Charas is an unlikely newspaper baron. After leaving his engineering job, he went on to teach at a university in Mozambique before spending nine years at the Graça Machel Foundation.


He left the foundation to try and fail as an entrepreneur. His stint at the foundation was successful and he was signing million-dollar cheques for the projects it ran. He left without having any plan whatsoever.

He launched his own company with various sub-companies within it, including infrastructure, telecoms, finance and transportation. He founded Verdade in 2008 with around $500,000 that he had raised from previous business ventures and private investments.

Verdade appeared to be an outlandish idea, but exploited a loophole in the market left by official and government newspapers, which are not popular with the people.

When it was launched, Charas says the goal was to reach around 50% of the literate population in six years, but sights had to be lowered. There are roughly 12 million people in Mozambique who can read and write. However, according to Charas, Verdade is read by a mere million people, 10 times more than any other official newspaper in Mozambique.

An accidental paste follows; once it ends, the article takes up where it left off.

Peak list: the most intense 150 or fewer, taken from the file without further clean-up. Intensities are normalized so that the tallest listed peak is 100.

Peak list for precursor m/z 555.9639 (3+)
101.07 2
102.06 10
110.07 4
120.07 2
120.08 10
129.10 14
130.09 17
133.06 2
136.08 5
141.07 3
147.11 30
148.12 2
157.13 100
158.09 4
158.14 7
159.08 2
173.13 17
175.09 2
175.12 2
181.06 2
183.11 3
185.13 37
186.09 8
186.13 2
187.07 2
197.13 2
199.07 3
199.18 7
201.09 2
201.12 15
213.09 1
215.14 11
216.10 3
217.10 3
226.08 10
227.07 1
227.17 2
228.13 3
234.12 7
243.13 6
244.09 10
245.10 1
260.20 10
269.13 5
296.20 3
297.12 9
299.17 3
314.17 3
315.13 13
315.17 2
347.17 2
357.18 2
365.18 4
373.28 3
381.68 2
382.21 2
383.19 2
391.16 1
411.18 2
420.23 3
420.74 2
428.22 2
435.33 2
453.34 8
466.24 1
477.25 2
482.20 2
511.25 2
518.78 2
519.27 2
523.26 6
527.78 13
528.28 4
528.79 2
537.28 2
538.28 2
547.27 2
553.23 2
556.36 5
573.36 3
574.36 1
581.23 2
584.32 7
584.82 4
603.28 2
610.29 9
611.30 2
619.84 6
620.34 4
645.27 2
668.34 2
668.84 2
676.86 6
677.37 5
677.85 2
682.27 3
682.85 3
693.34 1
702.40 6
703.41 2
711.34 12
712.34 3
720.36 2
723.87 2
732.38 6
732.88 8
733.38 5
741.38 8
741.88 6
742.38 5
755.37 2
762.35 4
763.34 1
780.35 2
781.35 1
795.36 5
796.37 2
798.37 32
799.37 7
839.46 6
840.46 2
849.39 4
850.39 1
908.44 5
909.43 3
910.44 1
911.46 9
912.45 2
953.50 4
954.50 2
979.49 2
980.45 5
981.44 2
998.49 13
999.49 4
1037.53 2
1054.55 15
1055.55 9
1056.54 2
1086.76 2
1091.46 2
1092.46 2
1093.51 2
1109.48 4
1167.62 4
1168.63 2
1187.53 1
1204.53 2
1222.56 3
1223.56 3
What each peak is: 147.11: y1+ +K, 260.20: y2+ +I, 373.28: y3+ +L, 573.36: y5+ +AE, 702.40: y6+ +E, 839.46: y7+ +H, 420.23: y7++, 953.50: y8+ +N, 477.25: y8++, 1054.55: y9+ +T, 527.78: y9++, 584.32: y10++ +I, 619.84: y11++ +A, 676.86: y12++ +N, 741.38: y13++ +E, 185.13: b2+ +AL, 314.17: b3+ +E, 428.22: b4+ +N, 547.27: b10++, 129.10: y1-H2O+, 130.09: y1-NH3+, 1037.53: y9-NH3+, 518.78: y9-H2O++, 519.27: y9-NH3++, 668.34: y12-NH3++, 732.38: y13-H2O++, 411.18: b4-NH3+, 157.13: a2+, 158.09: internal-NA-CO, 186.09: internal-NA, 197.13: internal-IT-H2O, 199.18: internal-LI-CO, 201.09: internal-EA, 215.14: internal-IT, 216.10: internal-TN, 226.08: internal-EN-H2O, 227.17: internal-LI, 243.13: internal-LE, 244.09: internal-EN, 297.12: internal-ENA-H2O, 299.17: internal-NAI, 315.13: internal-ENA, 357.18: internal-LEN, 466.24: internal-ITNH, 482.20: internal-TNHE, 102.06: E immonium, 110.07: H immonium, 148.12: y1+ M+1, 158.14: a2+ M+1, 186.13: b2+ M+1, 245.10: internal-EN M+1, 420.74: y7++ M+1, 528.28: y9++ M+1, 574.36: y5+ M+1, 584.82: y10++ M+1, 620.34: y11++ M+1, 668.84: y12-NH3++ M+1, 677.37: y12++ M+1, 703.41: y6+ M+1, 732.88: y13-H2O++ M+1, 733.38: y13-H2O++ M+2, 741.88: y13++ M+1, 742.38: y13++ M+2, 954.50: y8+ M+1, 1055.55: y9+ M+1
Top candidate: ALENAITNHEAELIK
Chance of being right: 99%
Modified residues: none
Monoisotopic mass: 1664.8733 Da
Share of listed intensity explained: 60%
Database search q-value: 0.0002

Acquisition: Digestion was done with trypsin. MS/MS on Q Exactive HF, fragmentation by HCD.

Back at Martires da Machava Avenue, workers distribute newspapers from a garage at the back of a house where 10 journalists work. Verdade workers hand out around 5,000 copies from the pavement outside. Fifty drivers deliver the paper across the country using bright yellow txopelas (tuk-tuks) in Verdade branding. About 2,000 copies are delivered in Nampula; Quelimane receives about 1,000; Pemba 200 and 100 in Bilene. About 1,300 newspapers are flown to Chimoio and Inhambane.

In some of these cities, the paper is distributed on street corners and bus stops.

It hasn’t all been smooth sailing for this popular newspaper. In 2013, Verdade saw sales dropping and experienced a loss of 20% in advertising renewals.

“A lot of our renewals say they got calls from officials saying ‘oh you can’t advertise in that paper—it gets critical’,” says Charas.